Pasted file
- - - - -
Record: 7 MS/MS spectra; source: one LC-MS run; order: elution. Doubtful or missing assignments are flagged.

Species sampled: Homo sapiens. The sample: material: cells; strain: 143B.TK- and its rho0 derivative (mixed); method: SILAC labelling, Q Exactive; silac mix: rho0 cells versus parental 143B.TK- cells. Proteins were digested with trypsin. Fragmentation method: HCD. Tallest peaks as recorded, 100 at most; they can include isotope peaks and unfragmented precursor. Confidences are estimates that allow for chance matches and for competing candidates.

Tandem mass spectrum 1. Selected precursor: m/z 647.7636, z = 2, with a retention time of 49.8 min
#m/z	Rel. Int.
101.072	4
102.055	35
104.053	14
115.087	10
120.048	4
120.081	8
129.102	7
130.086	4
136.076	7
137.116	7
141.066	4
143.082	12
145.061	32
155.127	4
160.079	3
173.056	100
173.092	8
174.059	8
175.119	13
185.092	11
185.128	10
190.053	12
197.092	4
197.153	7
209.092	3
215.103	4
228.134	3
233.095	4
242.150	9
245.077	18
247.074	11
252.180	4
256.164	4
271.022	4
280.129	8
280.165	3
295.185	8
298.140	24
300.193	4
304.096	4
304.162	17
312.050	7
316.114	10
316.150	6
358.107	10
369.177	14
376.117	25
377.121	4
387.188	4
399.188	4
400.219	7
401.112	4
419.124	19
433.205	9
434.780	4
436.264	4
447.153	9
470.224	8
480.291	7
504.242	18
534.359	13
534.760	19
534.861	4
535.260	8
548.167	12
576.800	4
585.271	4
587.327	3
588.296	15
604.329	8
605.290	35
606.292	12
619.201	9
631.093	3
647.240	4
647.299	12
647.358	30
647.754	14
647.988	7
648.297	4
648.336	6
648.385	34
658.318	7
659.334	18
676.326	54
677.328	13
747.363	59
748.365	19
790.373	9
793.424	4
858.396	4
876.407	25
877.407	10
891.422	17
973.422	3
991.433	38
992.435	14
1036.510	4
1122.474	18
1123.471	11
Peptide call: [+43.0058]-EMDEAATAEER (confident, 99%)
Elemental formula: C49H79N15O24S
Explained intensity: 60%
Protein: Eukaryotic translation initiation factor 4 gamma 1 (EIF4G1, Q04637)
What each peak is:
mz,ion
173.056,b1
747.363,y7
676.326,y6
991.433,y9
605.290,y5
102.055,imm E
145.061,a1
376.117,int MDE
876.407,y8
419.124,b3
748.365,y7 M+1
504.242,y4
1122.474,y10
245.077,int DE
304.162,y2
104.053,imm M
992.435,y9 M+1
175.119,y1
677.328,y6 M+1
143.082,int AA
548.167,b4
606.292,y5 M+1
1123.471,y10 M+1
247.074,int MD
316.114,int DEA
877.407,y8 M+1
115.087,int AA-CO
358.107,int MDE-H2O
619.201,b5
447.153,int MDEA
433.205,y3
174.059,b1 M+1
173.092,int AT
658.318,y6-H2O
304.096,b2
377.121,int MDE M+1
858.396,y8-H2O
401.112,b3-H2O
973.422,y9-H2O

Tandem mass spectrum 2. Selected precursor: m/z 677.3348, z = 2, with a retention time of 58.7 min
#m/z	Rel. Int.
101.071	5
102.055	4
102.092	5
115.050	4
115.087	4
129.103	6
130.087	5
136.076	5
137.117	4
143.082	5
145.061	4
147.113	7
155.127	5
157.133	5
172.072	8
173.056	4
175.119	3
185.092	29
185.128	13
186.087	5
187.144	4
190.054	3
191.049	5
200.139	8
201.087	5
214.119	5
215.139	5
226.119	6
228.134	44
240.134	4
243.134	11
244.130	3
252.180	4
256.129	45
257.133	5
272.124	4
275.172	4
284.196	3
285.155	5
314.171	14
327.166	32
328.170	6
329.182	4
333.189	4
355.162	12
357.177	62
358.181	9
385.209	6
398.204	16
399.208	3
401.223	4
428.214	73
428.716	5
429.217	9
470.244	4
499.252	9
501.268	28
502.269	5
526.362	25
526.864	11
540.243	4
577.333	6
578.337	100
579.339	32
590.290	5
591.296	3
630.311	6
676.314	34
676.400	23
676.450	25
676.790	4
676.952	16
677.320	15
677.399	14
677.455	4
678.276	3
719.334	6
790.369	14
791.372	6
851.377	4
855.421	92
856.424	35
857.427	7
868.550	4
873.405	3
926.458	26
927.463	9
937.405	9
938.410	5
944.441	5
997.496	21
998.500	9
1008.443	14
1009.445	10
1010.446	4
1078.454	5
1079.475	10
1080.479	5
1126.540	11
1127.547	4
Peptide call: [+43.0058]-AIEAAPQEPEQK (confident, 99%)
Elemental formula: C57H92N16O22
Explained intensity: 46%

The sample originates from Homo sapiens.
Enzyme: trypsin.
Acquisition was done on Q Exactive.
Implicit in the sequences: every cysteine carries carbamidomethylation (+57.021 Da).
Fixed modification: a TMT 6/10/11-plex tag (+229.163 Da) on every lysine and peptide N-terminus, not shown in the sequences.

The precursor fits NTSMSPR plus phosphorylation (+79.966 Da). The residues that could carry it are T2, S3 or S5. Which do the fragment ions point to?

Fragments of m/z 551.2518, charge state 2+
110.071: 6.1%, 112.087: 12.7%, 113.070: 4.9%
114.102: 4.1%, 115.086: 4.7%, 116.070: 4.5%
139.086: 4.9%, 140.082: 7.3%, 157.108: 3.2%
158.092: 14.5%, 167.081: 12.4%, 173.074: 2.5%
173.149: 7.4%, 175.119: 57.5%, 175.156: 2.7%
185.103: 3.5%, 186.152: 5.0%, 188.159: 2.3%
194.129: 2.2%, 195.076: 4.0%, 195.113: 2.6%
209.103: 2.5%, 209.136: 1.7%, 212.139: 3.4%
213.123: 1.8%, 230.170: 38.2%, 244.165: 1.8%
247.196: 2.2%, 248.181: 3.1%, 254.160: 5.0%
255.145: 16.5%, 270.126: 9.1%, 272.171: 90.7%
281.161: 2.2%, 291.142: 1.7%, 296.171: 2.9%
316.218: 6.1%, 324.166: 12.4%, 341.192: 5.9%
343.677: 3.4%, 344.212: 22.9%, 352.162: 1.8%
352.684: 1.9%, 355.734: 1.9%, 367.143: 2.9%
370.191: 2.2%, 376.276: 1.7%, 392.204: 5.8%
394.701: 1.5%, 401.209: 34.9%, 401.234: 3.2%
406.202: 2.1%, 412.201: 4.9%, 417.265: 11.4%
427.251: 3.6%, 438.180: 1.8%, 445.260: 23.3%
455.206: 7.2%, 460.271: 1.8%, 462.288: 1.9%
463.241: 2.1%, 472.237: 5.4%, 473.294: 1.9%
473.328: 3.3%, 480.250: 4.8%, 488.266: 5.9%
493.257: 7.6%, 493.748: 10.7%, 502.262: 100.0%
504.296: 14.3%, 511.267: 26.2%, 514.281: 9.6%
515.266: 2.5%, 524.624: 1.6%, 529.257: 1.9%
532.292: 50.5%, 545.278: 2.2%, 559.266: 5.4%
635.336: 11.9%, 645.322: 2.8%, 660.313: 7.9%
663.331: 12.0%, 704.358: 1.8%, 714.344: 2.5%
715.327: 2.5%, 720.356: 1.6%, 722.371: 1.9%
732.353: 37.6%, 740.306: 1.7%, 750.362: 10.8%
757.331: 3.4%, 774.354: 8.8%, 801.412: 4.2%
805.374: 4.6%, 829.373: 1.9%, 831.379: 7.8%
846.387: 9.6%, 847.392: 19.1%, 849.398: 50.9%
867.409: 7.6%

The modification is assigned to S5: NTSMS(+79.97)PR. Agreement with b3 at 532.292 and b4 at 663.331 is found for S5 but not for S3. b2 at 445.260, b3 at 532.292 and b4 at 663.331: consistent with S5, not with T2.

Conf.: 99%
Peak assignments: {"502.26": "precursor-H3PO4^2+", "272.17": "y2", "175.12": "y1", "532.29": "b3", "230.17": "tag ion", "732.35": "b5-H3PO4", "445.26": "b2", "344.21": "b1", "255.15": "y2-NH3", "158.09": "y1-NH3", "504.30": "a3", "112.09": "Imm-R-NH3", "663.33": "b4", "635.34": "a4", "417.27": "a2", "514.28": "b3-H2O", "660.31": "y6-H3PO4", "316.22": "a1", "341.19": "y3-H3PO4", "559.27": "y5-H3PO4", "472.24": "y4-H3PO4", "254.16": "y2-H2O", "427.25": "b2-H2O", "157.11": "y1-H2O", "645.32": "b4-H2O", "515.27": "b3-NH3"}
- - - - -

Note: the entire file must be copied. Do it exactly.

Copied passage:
Record: 7 MS/MS spectra; source: one LC-MS run; order: elution. Doubtful or missing assignments are flagged.

Species sampled: Homo sapiens. The sample: material: cells; strain: 143B.TK- and its rho0 derivative (mixed); method: SILAC labelling, Q Exactive; silac mix: rho0 cells versus parental 143B.TK- cells. Proteins were digested with trypsin. Fragmentation method: HCD. Tallest peaks as recorded, 100 at most; they can include isotope peaks and unfragmented precursor. Confidences are estimates that allow for chance matches and for competing candidates.

Tandem mass spectrum 1. Selected precursor: m/z 647.7636, z = 2, with a retention time of 49.8 min
#m/z	Rel. Int.
101.072	4
102.055	35
104.053	14
115.087	10
120.048	4
120.081	8
129.102	7
130.086	4
136.076	7
137.116	7
141.066	4
143.082	12
145.061	32
155.127	4
160.079	3
173.056	100
173.092	8
174.059	8
175.119	13
185.092	11
185.128	10
190.053	12
197.092	4
197.153	7
209.092	3
215.103	4
228.134	3
233.095	4
242.150	9
245.077	18
247.074	11
252.180	4
256.164	4
271.022	4
280.129	8
280.165	3
295.185	8
298.140	24
300.193	4
304.096	4
304.162	17
312.050	7
316.114	10
316.150	6
358.107	10
369.177	14
376.117	25
377.121	4
387.188	4
399.188	4
400.219	7
401.112	4
419.124	19
433.205	9
434.780	4
436.264	4
447.153	9
470.224	8
480.291	7
504.242	18
534.359	13
534.760	19
534.861	4
535.260	8
548.167	12
576.800	4
585.271	4
587.327	3
588.296	15
604.329	8
605.290	35
606.292	12
619.201	9
631.093	3
647.240	4
647.299	12
647.358	30
647.754	14
647.988	7
648.297	4
648.336	6
648.385	34
658.318	7
659.334	18
676.326	54
677.328	13
747.363	59
748.365	19
790.373	9
793.424	4
858.396	4
876.407	25
877.407	10
891.422	17
973.422	3
991.433	38
992.435	14
1036.510	4
1122.474	18
1123.471	11
Peptide call: [+43.0058]-EMDEAATAEER (confident, 99%)
Elemental formula: C49H79N15O24S
Explained intensity: 60%
Protein: Eukaryotic translation initiation factor 4 gamma 1 (EIF4G1, Q04637)
What each peak is:
mz,ion
173.056,b1
747.363,y7
676.326,y6
991.433,y9
605.290,y5
102.055,imm E
145.061,a1
376.117,int MDE
876.407,y8
419.124,b3
748.365,y7 M+1
504.242,y4
1122.474,y10
245.077,int DE
304.162,y2
104.053,imm M
992.435,y9 M+1
175.119,y1
677.328,y6 M+1
143.082,int AA
548.167,b4
606.292,y5 M+1
1123.471,y10 M+1
247.074,int MD
316.114,int DEA
877.407,y8 M+1
115.087,int AA-CO
358.107,int MDE-H2O
619.201,b5
447.153,int MDEA
433.205,y3
174.059,b1 M+1
173.092,int AT
658.318,y6-H2O
304.096,b2
377.121,int MDE M+1
858.396,y8-H2O
401.112,b3-H2O
973.422,y9-H2O

Tandem mass spectrum 2. Selected precursor: m/z 677.3348, z = 2, with a retention time of 58.7 min
#m/z	Rel. Int.
101.071	5
102.055	4
102.092	5
115.050	4
115.087	4
129.103	6
130.087	5
136.076	5
137.117	4
143.082	5
145.061	4
147.113	7
155.127	5
157.133	5
172.072	8
173.056	4
175.119	3
185.092	29
185.128	13
186.087	5
187.144	4
190.054	3
191.049	5
200.139	8
201.087	5
214.119	5
215.139	5
226.119	6
228.134	44
240.134	4
243.134	11
244.130	3
252.180	4
256.129	45
257.133	5
272.124	4
275.172	4
284.196	3
285.155	5
314.171	14
327.166	32
328.170	6
329.182	4
333.189	4
355.162	12
357.177	62
358.181	9
385.209	6
398.204	16
399.208	3
401.223	4
428.214	73
428.716	5
429.217	9
470.244	4
499.252	9
501.268	28
502.269	5
526.362	25
526.864	11
540.243	4
577.333	6
578.337	100
579.339	32
590.290	5
591.296	3
630.311	6
676.314	34
676.400	23
676.450	25
676.790	4
676.952	16
677.320	15
677.399	14
677.455	4
678.276	3
719.334	6
790.369	14
791.372	6
851.377	4
855.421	92
856.424	35
857.427	7
868.550	4
873.405	3
926.458	26
927.463	9
937.405	9
938.410	5
944.441	5
997.496	21
998.500	9
1008.443	14
1009.445	10
1010.446	4
1078.454	5
1079.475	10
1080.479	5
1126.540	11
1127.547	4
Peptide call: [+43.0058]-AIEAAPQEPEQK (confident, 99%)
Elemental formula: C57H92N16O22
Explained intensity: 46%

The sample originates from Homo sapiens.
Enzyme: trypsin.
Acquisition was done on Q Exactive.
Implicit in the sequences: every cysteine carries carbamidomethylation (+57.021 Da).
Fixed modification: a TMT 6/10/11-plex tag (+229.163 Da) on every lysine and peptide N-terminus, not shown in the sequences.

The precursor fits NTSMSPR plus phosphorylation (+79.966 Da). The residues that could carry it are T2, S3 or S5. Which do the fragment ions point to?

Fragments of m/z 551.2518, charge state 2+
110.071: 6.1%, 112.087: 12.7%, 113.070: 4.9%
114.102: 4.1%, 115.086: 4.7%, 116.070: 4.5%
139.086: 4.9%, 140.082: 7.3%, 157.108: 3.2%
158.092: 14.5%, 167.081: 12.4%, 173.074: 2.5%
173.149: 7.4%, 175.119: 57.5%, 175.156: 2.7%
185.103: 3.5%, 186.152: 5.0%, 188.159: 2.3%
194.129: 2.2%, 195.076: 4.0%, 195.113: 2.6%
209.103: 2.5%, 209.136: 1.7%, 212.139: 3.4%
213.123: 1.8%, 230.170: 38.2%, 244.165: 1.8%
247.196: 2.2%, 248.181: 3.1%, 254.160: 5.0%
255.145: 16.5%, 270.126: 9.1%, 272.171: 90.7%
281.161: 2.2%, 291.142: 1.7%, 296.171: 2.9%
316.218: 6.1%, 324.166: 12.4%, 341.192: 5.9%
343.677: 3.4%, 344.212: 22.9%, 352.162: 1.8%
352.684: 1.9%, 355.734: 1.9%, 367.143: 2.9%
370.191: 2.2%, 376.276: 1.7%, 392.204: 5.8%
394.701: 1.5%, 401.209: 34.9%, 401.234: 3.2%
406.202: 2.1%, 412.201: 4.9%, 417.265: 11.4%
427.251: 3.6%, 438.180: 1.8%, 445.260: 23.3%
455.206: 7.2%, 460.271: 1.8%, 462.288: 1.9%
463.241: 2.1%, 472.237: 5.4%, 473.294: 1.9%
473.328: 3.3%, 480.250: 4.8%, 488.266: 5.9%
493.257: 7.6%, 493.748: 10.7%, 502.262: 100.0%
504.296: 14.3%, 511.267: 26.2%, 514.281: 9.6%
515.266: 2.5%, 524.624: 1.6%, 529.257: 1.9%
532.292: 50.5%, 545.278: 2.2%, 559.266: 5.4%
635.336: 11.9%, 645.322: 2.8%, 660.313: 7.9%
663.331: 12.0%, 704.358: 1.8%, 714.344: 2.5%
715.327: 2.5%, 720.356: 1.6%, 722.371: 1.9%
732.353: 37.6%, 740.306: 1.7%, 750.362: 10.8%
757.331: 3.4%, 774.354: 8.8%, 801.412: 4.2%
805.374: 4.6%, 829.373: 1.9%, 831.379: 7.8%
846.387: 9.6%, 847.392: 19.1%, 849.398: 50.9%
867.409: 7.6%

The modification is assigned to S5: NTSMS(+79.97)PR. Agreement with b3 at 532.292 and b4 at 663.331 is found for S5 but not for S3. b2 at 445.260, b3 at 532.292 and b4 at 663.331: consistent with S5, not with T2.

Conf.: 99%
Peak assignments: {"502.26": "precursor-H3PO4^2+", "272.17": "y2", "175.12": "y1", "532.29": "b3", "230.17": "tag ion", "732.35": "b5-H3PO4", "445.26": "b2", "344.21": "b1", "255.15": "y2-NH3", "158.09": "y1-NH3", "504.30": "a3", "112.09": "Imm-R-NH3", "663.33": "b4", "635.34": "a4", "417.27": "a2", "514.28": "b3-H2O", "660.31": "y6-H3PO4", "316.22": "a1", "341.19": "y3-H3PO4", "559.27": "y5-H3PO4", "472.24": "y4-H3PO4", "254.16": "y2-H2O", "427.25": "b2-H2O", "157.11": "y1-H2O", "645.32": "b4-H2O", "515.27": "b3-NH3"}